Multiobjective Optimization of Water Distribution Networks
Due to its practical importance and inherent complexity, the optimization of distribution
networks for supplying drinking water has been the subject of extensive study for the
past 30 years. The optimization is governed by sizing the pipes in the water distribution
network (WDN). The pipe diameters are to be selected from a list of available commercial
diameters, making WDN optimization a pure discrete optimization problem. Smaller diameters are cheaper, while larger diameters provide higher water pressure at the demand nodes. WDN optimization is an NP-hard problem with a search space that grows exponentially with the number of pipes in the network.
Figure 1: Test problem New York City as presented in the 1969 study by Schaake and Lai.
Originally being a search for the least cost solution, subject to delivering pre-defined water demands to the consumer
nodes at minimum required pressure, the optimization model has gradually changed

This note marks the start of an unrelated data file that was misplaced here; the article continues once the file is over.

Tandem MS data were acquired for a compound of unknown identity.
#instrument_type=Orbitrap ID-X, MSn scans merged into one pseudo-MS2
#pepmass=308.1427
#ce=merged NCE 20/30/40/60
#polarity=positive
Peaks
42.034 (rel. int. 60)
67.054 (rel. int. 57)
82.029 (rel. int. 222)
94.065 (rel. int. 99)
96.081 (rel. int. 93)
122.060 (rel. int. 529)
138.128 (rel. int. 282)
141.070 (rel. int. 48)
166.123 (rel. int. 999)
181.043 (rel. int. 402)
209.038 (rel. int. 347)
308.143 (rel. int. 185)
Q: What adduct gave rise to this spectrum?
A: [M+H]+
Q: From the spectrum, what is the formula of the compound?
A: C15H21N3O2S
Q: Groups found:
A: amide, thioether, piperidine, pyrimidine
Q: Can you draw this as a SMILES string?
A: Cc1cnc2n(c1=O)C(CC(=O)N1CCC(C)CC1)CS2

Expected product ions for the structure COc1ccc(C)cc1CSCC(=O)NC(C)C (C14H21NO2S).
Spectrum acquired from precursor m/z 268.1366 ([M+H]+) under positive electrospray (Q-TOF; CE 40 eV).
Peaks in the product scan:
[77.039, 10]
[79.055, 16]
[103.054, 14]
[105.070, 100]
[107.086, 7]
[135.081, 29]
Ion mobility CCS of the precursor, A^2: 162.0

to a multiobjective scheme including objectives for reliability under mechanical failure
(e.g., pipe breakage) and hydraulic failure (e.g., increased demands). Evolutionary Algorithms (EAs) can directly deal with the discrete nature of WDN optimization and various Evolutionary Multiobjective Optimization Algorithms (EMOAs) are applied in this field, among which NSGA-II is highly popular. With respect to the common ZDT and DTLZ benchmarks, the Leiden developed SMS-EMOA outperformed NSGA-II. Motivated by these results, as a first study we compared the performance of SMS-EMOA to NSGA-II in the domain of WDN optimization using three classical benchmark problems.
Figure 2: The multiobjective optimization loop.
On these WDN benchmarks, SMS-EMOA consistently outperforms NSGA-II with respect to the applied multiobjective WDN model. The mean value of the attained hypervolume increased by 5% (Two Loop), 8% (New York City), and 200% (Hanoi). Based on the results we propose to use SMS-EMOA instead of NSGA-II for multiobjective WDN optimization. For future work we intend to do a performance comparison with native combinatorial optimizers such as Simulated Annealing, Tabu Search, and Ant Colony Optimization. Furthermore, we want to apply the developed methods to operational optimization of WDNs, involving the optimal scheduling of pumping facilities in order to minimize energy consumption.
Figure 3: The median attainment surfaces of the Pareto front approximations for test problem Hanoi over 30 runs per algorithm.